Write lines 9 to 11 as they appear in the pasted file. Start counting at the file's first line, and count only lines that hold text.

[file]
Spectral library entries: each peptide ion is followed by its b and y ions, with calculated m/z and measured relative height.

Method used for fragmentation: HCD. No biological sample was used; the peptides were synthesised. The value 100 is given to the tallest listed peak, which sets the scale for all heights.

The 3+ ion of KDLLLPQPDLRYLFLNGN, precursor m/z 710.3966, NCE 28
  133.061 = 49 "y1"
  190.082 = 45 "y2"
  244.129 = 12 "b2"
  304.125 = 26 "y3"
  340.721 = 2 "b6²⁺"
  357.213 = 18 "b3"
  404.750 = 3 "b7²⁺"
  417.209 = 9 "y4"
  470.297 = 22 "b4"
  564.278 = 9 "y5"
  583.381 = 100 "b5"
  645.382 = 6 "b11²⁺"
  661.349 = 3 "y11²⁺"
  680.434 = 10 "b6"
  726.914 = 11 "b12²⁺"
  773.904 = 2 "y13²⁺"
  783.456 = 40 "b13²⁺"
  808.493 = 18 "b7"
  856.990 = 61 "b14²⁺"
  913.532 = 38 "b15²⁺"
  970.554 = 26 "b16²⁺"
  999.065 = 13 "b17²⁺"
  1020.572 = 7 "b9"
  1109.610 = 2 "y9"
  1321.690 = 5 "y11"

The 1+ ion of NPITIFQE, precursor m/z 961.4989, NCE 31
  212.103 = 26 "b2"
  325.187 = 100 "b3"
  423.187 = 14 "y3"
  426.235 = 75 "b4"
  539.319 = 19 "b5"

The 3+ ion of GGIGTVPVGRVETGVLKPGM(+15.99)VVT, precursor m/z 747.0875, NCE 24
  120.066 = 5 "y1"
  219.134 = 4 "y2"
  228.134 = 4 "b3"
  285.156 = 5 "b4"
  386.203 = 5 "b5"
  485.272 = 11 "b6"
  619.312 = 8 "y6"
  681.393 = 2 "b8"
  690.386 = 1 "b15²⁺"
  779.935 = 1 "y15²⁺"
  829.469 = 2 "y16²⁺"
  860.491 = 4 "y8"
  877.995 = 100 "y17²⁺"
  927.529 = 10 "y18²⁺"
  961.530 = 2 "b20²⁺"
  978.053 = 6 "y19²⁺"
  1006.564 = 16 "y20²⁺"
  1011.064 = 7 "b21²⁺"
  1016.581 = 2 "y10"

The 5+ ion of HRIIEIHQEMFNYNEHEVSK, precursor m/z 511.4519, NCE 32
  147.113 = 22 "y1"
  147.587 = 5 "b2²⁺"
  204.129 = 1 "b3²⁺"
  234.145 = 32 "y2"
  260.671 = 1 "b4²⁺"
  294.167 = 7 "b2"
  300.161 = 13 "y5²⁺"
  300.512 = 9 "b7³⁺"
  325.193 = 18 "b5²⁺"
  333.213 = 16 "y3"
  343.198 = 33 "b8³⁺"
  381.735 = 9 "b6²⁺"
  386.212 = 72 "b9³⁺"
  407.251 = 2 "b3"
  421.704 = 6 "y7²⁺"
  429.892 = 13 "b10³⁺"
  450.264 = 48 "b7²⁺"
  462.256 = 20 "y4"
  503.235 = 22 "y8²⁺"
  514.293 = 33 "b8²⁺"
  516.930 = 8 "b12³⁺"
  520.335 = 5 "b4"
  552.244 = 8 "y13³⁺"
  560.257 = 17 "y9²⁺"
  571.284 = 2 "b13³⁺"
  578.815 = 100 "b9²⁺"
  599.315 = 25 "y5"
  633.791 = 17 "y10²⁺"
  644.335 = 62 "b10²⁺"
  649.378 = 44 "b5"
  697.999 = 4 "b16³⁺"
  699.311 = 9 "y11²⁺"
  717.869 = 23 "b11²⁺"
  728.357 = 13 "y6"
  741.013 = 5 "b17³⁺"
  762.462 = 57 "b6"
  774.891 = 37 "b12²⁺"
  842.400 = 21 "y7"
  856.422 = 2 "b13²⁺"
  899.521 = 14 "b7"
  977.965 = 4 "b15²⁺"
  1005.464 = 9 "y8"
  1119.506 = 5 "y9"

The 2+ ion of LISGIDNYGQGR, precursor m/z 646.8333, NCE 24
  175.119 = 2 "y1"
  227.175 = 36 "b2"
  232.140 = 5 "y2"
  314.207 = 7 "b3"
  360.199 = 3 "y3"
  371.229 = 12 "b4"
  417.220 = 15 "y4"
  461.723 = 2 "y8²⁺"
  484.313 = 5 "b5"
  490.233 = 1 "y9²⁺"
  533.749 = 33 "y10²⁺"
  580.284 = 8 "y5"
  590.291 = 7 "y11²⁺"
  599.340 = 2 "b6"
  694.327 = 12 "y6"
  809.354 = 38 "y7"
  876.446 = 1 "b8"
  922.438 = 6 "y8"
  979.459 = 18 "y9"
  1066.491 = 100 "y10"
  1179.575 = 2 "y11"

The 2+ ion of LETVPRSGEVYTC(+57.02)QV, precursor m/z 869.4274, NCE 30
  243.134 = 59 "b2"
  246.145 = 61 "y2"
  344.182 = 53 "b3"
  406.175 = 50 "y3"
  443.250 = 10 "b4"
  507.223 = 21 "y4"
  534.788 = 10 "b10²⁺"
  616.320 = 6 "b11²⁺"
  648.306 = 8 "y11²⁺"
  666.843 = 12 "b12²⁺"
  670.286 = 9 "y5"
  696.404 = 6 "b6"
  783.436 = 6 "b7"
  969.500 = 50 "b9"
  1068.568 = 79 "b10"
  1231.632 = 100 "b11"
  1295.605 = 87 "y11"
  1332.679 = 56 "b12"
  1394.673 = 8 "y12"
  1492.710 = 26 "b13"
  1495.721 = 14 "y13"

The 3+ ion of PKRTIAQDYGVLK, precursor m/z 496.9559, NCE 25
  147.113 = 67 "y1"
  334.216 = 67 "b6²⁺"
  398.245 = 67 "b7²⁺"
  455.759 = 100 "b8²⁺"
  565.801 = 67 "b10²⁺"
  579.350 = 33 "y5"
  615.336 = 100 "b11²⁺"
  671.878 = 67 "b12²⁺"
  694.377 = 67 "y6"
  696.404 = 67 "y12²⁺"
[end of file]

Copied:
  357.213 = 18 "b3"
  404.750 = 3 "b7²⁺"
  417.209 = 9 "y4"